“We’d live in a beautiful home,” Peter said, his voice deep and soothing. His fingers kept digging into new spots of tension, and it was hard for Kira to remember why she’d been arguing. “No more crappy apartments. Rand is offering us a one-third share if we help get the B‑and-B off the ground. And if things go well, we could hand it over to a professional innkeeper in a year and keep making money.”
Kira tried to think of what to say next. “I’ve never even been to Vermont” was what she finally came up with.
Peter let go of her neck and wrapped his arms around her waist. She could feel the heat coming off his body, and the steam rising up from the boiling water, and the humid Florida air filtering in through the window. It seemed, suddenly, as if she’d been hot for her entire life, her thighs always sticking to the vinyl seats in her car, her hair forever matting against the back of her neck.
Vermont, she thought, testing out the word, envisioning snowflakes drifting onto her cheeks and pine trees spreading open under an enormous blue sky.
Peter was right; she hated her job. She worked so hard, arriving at her windowless office by seven every morning, writing long, excruciatingly detailed reports, gobbling a Cobb salad at her desk, poring over documents until her eyes felt gritty and her entire body ached. She lived in the Sunshine State, yet she sometimes went days without ever glimpsing the sun.
And instead of being grateful, the firm had punished her. She’d been put on a kind of probation—her partnership delayed for a year—because she didn’t beef up her hours like the other associates, and had spoken the truth to a client and embarrassed the partner who’d overbilled him. She was still reeling from the injustice. Wasn’t the law supposed to be an honorable profession? When she entered law school, she’d envisioned taking on pro-bono cases for persecuted immigrants and abused women. She’d thought she’d change lives—stand up in a courtroom, her voice ringing with passion as she fought for truth and justice. Instead, she was the one who’d been changed. At thirty years old, she felt as brittle and worn-out as an old cornhusk. And she had yet to help a single pro bono client.
“You could hand in your notice and we could leave in a coupleweeks. I’ll teach you to ski. We could spend some time together for a change,” Peter was saying. “If we don’t like it, we can always move back.”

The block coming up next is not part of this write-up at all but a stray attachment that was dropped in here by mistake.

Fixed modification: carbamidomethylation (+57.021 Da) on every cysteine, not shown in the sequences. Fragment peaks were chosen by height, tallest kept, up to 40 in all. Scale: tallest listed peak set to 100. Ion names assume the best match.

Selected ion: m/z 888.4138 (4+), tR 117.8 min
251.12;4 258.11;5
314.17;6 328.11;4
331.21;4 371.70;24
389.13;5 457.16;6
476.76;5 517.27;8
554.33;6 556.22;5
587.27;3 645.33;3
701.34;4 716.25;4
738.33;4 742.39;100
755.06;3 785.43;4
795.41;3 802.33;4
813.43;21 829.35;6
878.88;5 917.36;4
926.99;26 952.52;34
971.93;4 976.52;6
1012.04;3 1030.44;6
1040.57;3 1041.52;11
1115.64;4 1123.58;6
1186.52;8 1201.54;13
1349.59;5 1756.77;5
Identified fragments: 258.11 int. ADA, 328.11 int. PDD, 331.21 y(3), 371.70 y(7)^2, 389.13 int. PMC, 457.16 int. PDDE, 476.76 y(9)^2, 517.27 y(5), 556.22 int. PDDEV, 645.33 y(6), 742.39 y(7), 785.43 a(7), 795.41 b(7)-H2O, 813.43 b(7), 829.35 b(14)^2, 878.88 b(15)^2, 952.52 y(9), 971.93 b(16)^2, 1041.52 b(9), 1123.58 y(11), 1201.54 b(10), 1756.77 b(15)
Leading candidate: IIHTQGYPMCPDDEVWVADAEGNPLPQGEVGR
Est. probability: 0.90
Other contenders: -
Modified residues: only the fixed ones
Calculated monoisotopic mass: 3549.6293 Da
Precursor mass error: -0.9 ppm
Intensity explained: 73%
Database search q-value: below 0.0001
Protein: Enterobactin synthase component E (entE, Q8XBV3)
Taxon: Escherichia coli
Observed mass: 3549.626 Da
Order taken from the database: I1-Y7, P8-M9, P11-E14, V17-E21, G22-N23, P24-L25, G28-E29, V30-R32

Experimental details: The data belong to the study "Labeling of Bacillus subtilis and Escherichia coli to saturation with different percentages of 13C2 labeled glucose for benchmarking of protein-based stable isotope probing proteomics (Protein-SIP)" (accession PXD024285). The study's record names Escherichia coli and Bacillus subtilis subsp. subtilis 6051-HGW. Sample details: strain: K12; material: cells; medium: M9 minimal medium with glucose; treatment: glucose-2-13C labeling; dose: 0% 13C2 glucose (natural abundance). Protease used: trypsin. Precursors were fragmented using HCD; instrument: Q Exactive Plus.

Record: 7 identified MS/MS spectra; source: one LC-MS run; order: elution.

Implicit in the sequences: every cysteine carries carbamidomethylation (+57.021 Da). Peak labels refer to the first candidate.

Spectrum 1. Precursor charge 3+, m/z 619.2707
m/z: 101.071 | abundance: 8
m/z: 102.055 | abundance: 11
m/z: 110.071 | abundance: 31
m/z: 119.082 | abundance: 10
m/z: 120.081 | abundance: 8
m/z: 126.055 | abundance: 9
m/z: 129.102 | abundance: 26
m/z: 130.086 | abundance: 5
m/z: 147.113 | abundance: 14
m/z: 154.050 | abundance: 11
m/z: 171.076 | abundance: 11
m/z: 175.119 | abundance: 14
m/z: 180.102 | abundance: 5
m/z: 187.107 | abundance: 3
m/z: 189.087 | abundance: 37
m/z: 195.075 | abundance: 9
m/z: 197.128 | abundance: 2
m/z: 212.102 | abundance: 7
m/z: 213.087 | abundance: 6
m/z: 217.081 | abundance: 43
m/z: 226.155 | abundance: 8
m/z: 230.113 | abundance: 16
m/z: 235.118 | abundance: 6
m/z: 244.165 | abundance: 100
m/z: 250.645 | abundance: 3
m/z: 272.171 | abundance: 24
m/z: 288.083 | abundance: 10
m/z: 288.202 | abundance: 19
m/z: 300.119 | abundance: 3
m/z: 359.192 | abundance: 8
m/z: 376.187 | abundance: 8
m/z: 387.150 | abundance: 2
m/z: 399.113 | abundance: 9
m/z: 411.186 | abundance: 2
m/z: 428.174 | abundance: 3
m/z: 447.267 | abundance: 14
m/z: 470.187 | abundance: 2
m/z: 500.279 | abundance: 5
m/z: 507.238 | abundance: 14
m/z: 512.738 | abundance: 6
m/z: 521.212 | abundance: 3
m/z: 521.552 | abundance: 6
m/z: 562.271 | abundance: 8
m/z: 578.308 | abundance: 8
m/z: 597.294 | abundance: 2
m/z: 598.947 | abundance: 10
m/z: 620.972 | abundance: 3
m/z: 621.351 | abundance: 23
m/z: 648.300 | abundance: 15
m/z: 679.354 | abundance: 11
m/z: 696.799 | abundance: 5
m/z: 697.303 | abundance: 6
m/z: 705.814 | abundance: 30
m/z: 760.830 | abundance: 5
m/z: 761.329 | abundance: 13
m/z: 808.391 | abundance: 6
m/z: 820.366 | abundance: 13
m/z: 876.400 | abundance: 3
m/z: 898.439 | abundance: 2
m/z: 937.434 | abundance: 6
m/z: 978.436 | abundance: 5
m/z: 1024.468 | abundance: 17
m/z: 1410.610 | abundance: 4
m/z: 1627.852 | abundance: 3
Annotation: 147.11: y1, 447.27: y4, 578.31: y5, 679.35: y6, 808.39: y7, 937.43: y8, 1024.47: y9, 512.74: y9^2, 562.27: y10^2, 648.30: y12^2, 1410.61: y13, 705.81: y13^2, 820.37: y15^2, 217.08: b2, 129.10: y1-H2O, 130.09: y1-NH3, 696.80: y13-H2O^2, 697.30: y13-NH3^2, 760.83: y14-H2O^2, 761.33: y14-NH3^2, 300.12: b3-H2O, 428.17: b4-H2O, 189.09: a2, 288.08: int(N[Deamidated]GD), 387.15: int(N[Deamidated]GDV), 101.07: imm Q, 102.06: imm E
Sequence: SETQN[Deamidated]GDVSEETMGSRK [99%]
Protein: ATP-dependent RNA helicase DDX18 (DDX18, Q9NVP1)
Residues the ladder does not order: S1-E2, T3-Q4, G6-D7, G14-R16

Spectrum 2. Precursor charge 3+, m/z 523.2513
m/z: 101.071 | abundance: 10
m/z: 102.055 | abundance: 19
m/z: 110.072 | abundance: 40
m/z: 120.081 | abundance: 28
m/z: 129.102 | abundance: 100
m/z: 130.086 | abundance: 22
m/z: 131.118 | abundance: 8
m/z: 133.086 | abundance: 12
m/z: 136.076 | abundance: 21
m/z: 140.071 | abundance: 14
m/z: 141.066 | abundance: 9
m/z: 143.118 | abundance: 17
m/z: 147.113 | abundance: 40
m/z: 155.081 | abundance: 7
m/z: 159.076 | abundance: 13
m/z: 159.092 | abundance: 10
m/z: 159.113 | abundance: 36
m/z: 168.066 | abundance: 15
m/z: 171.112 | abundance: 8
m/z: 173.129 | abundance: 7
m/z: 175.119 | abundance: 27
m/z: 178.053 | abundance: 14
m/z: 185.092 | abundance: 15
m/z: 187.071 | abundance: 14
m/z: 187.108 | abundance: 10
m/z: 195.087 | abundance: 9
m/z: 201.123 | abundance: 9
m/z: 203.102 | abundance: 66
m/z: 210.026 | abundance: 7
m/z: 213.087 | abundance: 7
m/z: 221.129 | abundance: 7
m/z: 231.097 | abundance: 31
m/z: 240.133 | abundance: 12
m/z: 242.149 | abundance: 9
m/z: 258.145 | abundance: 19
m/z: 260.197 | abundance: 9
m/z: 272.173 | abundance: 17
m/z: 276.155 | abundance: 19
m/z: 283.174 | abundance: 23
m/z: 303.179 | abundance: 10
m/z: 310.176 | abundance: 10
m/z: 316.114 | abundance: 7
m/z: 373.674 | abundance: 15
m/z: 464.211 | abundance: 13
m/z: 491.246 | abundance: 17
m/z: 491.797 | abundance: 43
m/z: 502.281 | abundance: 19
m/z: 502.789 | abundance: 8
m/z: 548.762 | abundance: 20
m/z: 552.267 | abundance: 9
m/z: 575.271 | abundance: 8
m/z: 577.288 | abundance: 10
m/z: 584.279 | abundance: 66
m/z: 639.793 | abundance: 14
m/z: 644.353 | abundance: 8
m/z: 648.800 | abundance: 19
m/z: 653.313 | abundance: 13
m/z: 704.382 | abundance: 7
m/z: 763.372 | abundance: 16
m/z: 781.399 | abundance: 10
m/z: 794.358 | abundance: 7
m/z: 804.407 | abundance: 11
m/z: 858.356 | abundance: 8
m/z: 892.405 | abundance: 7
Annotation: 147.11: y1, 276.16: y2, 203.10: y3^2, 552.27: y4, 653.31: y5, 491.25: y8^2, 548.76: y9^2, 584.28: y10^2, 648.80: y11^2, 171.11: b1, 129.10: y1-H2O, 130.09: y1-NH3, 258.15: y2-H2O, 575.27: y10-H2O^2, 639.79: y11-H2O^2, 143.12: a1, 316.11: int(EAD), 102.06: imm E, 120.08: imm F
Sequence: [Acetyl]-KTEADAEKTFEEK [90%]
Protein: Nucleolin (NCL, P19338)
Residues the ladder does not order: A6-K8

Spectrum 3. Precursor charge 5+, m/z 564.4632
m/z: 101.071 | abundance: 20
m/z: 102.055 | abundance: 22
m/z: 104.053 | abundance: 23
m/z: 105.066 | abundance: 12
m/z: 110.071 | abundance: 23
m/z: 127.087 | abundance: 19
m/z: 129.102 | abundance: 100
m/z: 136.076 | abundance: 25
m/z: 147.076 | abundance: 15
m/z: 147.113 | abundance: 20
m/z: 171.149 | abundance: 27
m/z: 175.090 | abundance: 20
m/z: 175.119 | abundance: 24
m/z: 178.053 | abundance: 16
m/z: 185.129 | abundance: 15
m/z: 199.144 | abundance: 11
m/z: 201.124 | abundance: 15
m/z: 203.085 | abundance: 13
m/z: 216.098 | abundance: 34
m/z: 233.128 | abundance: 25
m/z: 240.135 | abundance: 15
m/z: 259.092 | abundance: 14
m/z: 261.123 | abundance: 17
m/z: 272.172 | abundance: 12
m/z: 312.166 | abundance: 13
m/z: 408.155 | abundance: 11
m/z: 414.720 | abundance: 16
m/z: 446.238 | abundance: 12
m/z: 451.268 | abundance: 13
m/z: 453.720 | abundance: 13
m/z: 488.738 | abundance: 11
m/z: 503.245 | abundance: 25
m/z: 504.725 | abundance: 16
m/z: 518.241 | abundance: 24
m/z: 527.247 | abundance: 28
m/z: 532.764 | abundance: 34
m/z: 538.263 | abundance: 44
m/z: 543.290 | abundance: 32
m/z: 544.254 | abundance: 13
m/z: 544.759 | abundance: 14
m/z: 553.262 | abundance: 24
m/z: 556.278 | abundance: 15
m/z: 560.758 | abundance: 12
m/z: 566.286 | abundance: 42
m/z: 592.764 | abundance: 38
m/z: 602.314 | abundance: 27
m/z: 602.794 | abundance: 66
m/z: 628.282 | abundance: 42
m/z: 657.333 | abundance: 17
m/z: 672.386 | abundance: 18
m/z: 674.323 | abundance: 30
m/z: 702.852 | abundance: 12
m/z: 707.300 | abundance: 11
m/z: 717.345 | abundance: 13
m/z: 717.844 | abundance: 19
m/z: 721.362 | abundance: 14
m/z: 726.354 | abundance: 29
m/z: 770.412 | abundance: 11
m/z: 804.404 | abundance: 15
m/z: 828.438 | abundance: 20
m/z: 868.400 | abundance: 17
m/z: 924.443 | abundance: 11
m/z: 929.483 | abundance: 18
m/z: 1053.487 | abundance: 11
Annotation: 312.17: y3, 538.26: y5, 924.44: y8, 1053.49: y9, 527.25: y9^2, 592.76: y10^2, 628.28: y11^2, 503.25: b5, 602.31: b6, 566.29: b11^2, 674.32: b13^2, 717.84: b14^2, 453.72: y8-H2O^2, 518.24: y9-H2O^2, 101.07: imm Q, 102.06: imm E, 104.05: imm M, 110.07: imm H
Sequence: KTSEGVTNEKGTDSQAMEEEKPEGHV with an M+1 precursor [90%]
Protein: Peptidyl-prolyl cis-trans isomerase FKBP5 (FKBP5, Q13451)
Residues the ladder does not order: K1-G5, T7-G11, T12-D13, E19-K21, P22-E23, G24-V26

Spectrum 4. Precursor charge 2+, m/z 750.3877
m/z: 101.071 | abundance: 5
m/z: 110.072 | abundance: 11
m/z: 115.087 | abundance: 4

Her left-brained, sensible husband—so different from his spontaneous, irresponsible brother—had already made up his mind. How had that happened so quickly?
“I don’t know,” she said. For some reason, tears filled her eyes. Peter was offering her the escape she’d been yearning for, and now that she was standing on its brink, it felt terrifying.
“It’s such a big decision,” Kira said. And they saw Rand and Alyssa only once a year or so. Wouldn’t it feel strange to suddenly be with them constantly?
“Sleep on it,” Peter said as he carried their plates to the little wooden table in their dining nook. “We can talk more tomorrow.”
But as he came back into the kitchen and slid past her to get the salad, he whispered words that spilled into her mind like blue ink into clear water, clouding her thoughts. She knew their echo would keep her awake for the rest of the night.
“We’d both be home all the time,” he’d whispered as she instinctively stiffened, somehow knowing what he’d say next. “Maybe we should have a baby.”
The rain had finally tapered off, and gauzy clouds hung low in the sky. Alyssa stepped out of the Jeep, stretched her back, and took her first look at the B‑and-B. The A‑frame house sat perched atop acres of sprawling land like a pioneer surveying uncharted territory and deciding that yes, this would be the perfect place to settle. Alyssa was a firm believer that houses had personalities, and she liked this one’s style; it looked strong and welcoming. She lifted the Nikon hanging on her neck, framed the shot, and snapped.
In a few months, the panoramic vistas would be transformed when a white coating erased the vibrant summer colors. But the view would still be every bit as spectacular. Just imagining it made Alyssa’s lungs expand and her heart feel lighter. Back in D.C., where Rand had worked as a carpenter and part-time guitar teacher at a kids’ music school and she’d photographed weddings and babies and family reunions, she’d often felt as if everyone were trying to rush her along—brushing past her with an impatient exhalation on the sidewalk or honking when she didn’t step on the gas the second the light turned green.
Out here in the minty air, under a sweeping sky, she probably wouldn’t hear a car horn for weeks at a time.